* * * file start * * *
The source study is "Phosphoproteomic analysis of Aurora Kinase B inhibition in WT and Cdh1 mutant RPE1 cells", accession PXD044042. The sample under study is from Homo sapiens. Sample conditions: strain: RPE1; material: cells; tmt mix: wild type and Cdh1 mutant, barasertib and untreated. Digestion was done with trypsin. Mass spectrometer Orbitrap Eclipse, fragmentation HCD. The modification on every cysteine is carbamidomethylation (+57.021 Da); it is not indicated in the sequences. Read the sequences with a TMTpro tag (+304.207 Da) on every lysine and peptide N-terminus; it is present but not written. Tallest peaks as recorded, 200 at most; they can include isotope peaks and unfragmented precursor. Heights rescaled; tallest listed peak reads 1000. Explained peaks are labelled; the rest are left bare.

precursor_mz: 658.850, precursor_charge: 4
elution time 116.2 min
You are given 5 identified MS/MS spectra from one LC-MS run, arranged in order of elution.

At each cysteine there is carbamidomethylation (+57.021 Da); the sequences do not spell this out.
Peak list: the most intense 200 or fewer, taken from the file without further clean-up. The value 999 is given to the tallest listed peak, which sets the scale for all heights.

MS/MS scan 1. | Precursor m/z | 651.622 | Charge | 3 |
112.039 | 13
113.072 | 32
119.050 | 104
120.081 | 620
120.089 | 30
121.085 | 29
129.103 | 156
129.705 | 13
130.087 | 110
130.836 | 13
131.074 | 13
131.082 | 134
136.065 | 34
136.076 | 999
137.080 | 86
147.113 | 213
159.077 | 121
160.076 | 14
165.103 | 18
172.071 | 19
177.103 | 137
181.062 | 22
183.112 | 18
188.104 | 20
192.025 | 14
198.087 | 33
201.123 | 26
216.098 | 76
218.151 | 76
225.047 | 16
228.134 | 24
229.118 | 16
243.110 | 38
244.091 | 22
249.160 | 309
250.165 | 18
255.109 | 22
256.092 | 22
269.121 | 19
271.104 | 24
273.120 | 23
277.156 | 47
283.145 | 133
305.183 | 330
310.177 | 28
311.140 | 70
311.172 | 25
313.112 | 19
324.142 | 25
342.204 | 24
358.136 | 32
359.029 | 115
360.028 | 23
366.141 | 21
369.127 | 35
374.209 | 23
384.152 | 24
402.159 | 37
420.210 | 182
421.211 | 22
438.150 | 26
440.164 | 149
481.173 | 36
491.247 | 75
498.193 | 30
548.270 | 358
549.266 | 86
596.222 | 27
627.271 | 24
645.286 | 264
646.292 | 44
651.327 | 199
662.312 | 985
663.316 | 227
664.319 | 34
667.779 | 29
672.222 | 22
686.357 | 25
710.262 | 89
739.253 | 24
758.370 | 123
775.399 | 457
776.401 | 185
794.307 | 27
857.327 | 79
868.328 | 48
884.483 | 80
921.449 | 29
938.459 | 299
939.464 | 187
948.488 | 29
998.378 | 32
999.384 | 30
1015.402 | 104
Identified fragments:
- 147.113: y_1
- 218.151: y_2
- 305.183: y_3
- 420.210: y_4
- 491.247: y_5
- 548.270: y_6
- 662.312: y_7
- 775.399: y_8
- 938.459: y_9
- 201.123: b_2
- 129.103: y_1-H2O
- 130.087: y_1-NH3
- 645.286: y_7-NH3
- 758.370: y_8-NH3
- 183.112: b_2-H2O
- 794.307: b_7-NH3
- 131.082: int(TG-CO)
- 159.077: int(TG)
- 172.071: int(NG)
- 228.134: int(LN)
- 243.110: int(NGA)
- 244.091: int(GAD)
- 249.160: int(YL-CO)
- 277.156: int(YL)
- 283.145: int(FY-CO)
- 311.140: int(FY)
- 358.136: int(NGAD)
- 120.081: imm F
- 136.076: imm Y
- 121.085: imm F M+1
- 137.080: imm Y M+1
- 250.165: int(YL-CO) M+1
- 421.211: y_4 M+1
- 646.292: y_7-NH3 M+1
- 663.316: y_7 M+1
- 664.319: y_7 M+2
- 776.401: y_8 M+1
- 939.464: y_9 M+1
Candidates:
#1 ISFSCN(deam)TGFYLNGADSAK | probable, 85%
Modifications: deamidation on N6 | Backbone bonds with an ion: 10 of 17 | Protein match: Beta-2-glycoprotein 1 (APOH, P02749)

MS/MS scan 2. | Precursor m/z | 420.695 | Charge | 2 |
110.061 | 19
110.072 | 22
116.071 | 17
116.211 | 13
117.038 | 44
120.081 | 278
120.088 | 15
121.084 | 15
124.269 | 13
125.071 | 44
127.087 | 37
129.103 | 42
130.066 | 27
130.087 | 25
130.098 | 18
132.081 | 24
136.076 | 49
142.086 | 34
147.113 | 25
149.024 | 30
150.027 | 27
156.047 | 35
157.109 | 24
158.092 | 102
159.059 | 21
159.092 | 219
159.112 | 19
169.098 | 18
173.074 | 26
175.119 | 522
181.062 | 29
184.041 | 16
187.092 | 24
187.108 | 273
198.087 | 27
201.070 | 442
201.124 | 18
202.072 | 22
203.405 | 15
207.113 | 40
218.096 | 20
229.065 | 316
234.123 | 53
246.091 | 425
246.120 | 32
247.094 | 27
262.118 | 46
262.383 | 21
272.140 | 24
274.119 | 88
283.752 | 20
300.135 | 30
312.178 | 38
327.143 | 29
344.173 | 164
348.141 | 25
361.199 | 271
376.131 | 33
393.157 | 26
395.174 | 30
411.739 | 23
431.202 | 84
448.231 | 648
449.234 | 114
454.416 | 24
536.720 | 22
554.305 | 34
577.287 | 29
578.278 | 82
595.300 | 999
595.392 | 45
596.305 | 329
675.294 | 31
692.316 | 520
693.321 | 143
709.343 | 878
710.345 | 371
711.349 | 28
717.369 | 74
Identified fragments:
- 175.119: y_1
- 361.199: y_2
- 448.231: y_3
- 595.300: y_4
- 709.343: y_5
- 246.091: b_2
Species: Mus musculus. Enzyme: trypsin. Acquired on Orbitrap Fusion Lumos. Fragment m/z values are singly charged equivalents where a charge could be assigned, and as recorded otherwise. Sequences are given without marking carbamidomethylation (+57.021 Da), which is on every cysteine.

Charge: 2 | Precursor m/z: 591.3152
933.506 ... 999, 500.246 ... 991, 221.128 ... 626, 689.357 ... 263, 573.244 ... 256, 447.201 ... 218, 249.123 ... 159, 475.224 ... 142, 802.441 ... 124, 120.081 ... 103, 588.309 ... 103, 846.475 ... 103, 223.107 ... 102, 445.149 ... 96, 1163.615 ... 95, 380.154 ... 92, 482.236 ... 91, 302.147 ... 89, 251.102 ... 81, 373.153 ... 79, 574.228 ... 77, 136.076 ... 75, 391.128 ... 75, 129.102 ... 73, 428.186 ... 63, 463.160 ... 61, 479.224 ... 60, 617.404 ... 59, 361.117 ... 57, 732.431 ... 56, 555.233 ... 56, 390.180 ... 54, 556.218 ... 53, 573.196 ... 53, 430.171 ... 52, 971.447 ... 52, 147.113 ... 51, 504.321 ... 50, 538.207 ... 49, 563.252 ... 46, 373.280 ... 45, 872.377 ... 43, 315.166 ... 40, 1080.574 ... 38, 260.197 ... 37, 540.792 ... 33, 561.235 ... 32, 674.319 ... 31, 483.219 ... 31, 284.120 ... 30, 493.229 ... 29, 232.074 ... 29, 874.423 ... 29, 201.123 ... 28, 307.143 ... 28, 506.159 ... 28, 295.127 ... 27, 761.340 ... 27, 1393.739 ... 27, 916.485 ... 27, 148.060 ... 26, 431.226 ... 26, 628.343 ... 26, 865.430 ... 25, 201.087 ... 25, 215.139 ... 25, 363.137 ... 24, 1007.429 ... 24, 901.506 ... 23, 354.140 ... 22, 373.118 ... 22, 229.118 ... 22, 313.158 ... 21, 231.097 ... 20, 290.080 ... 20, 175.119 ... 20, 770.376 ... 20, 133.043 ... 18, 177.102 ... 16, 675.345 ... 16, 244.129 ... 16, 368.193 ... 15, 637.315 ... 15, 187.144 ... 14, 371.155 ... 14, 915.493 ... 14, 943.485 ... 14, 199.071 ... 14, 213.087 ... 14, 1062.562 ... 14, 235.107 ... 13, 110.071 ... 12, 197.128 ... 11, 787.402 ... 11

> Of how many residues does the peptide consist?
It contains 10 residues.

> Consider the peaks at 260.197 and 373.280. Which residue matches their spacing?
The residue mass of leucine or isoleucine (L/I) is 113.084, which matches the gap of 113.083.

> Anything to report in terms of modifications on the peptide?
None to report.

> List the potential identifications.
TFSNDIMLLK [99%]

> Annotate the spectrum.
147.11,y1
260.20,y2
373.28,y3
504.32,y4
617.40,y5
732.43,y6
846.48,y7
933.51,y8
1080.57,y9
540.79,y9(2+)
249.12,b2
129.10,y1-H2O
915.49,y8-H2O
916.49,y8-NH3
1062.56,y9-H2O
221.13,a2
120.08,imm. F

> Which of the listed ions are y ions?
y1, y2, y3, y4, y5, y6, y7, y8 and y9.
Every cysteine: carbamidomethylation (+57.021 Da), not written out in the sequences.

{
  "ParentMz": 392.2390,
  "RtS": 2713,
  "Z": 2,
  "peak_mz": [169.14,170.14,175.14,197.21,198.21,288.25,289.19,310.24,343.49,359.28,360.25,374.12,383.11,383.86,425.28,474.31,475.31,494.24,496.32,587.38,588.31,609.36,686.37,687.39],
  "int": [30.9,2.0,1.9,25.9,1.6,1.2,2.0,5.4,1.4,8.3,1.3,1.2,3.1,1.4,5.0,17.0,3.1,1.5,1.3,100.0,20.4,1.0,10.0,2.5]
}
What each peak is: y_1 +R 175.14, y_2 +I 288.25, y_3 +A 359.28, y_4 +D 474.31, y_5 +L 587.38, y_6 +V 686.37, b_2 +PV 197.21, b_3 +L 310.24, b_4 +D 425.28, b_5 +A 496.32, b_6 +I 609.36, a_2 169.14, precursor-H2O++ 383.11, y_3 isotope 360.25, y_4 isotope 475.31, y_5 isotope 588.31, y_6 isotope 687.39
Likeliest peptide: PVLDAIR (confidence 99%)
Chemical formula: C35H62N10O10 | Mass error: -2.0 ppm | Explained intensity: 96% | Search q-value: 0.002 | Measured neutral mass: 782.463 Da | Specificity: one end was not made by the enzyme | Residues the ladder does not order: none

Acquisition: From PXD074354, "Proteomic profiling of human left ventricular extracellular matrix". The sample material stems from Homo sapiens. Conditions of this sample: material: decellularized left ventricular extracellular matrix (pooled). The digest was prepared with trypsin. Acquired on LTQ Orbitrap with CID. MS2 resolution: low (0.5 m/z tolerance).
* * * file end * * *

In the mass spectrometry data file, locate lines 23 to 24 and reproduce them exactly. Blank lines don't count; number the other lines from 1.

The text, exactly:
147.113 | 213
159.077 | 121